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09/06/2007 08:23:11 AM · #1
so i downloaded a few minutes ago, hoping to reduce the noise in my photos.
just one question.
how on earth do you do it?
09/06/2007 08:36:05 AM · #2
Originally posted by itakephotos:

so i downloaded a few minutes ago, hoping to reduce the noise in my photos.
just one question.
how on earth do you do it?


OK, you got the standalone version yeah?

OK, the quickest and easiest way ius just o open the image in Neatimage, click on "autoprofile" on the first page. Once its sampled the noise in the image go to the next Tab and draw a box on the image so you can see how much/little noise reduction you need.

Initially just use the defaults, when you are comfortble with those then you can start fiddling with the settings.

Its a great piece of software.
09/06/2007 09:16:35 AM · #3
heh, Mark doesn't mention.... On the 2nd tab you then want to hit APPLY. :)
09/06/2007 09:18:59 AM · #4
neat image is really good
09/06/2007 09:19:51 AM · #5
heh, Cindi doesn't mention.... Save when done :-)
09/06/2007 09:21:28 AM · #6
Noise Ninja is much more intuitive to use and produces more natural results IMHO. Neatimage gives you that plastic look...
09/06/2007 10:06:25 AM · #7
Can't get a free version of noise ninja that i'm aware of. (some of us are on a budget!)
09/06/2007 11:30:25 AM · #8
i've downloaded the demo, it's about the same as the original, right?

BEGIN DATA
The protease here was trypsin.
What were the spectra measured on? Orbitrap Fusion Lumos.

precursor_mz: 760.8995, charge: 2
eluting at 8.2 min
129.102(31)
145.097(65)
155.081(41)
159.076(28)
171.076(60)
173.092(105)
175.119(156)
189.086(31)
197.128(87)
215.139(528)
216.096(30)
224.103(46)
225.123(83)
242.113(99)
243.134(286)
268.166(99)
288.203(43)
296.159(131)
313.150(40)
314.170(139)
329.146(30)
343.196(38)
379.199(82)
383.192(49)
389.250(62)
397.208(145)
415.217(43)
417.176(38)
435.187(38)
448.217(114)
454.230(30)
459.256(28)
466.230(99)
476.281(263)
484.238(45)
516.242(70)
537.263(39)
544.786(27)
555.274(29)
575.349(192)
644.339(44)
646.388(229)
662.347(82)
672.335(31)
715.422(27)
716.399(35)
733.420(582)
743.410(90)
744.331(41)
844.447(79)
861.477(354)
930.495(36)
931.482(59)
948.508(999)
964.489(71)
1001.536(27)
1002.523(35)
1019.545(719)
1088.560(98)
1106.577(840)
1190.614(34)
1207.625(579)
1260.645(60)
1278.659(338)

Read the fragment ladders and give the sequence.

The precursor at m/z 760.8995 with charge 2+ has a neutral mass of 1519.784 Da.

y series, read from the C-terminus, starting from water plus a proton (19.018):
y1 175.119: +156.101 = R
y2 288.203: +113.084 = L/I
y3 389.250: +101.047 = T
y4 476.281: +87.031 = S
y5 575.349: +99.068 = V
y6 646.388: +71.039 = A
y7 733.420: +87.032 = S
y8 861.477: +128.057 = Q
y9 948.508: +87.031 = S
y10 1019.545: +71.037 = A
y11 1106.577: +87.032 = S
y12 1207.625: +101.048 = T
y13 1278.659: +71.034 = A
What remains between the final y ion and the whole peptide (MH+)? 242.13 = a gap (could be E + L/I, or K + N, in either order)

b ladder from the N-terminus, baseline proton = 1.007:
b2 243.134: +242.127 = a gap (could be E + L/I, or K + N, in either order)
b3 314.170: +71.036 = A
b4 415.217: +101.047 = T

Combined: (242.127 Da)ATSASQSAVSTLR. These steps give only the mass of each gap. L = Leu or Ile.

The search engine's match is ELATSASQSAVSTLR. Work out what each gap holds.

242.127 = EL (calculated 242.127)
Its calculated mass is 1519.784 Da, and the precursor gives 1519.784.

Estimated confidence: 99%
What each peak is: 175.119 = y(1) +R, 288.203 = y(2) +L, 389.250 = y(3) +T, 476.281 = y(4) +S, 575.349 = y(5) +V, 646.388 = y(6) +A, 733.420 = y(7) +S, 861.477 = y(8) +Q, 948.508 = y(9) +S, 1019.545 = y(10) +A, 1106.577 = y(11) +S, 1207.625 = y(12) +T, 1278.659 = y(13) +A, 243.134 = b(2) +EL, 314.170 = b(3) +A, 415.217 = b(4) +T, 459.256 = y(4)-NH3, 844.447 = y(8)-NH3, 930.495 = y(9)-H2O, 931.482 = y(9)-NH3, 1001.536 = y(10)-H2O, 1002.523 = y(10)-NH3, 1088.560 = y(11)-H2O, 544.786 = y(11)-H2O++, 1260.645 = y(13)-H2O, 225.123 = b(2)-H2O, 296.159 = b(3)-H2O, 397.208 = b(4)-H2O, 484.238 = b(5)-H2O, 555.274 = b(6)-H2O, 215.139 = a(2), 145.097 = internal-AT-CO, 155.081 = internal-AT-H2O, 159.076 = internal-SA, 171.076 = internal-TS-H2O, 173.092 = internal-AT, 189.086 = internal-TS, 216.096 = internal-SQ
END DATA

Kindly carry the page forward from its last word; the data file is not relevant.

thanks for the help simms, it worked pretty well.

doctornick, if it's not free, i can't get it haha. :P
09/06/2007 12:37:04 PM · #9
thought the demo left a watermark on your photo...if not, let us know!!!
09/06/2007 01:22:11 PM · #10
Originally posted by doctornick:

Noise Ninja is much more intuitive to use and produces more natural results IMHO. Neatimage gives you that plastic look...


I have both. I've had images that NeatImage didn't work well on, no matter how I tweaked the settings, that Noise Ninja handled with no problems. And I've had images where the opposite was the case.

I tend to use NeatImage more, because Noise Ninja's default settings tend to overdo images that have a lot of detail.
09/06/2007 01:31:55 PM · #11
The free trial version does not leave a watermark. However, I do have a question. Is there a way to do selective noise reduction?
09/06/2007 01:32:30 PM · #12
Originally posted by bergiekat:

Can't get a free version of noise ninja that i'm aware of. (some of us are on a budget!)


You get Noise Ninja bundled with Bibble - well not the full version of noise ninja - but on the other hand it does work directly on your raw images instead of having to convert them first.

Download a free 30 day trial at //bibblelabs.com/

Most people eill only need the lite version
09/06/2007 02:07:11 PM · #13
Originally posted by pearlseyes:

The free trial version does not leave a watermark. However, I do have a question. Is there a way to do selective noise reduction?


Someone with better PS skills will have to explain exactly how to do this using the standalone NeatImage, but it's easy using the plugin. Duplicate your background layer, and run NeatImage on the duplicated layer. Then mask out the parts of the NeatImaged layer that you don't want noise reduction on. Not legal in basic editing, of course.

09/06/2007 02:18:28 PM · #14
While photoshop's noise reduction filter doesn't match camera profiles it does do a pretty good job of removing noise.
09/06/2007 02:24:41 PM · #15
Originally posted by yanko:

While photoshop's noise reduction filter doesn't match camera profiles it does do a pretty good job of removing noise.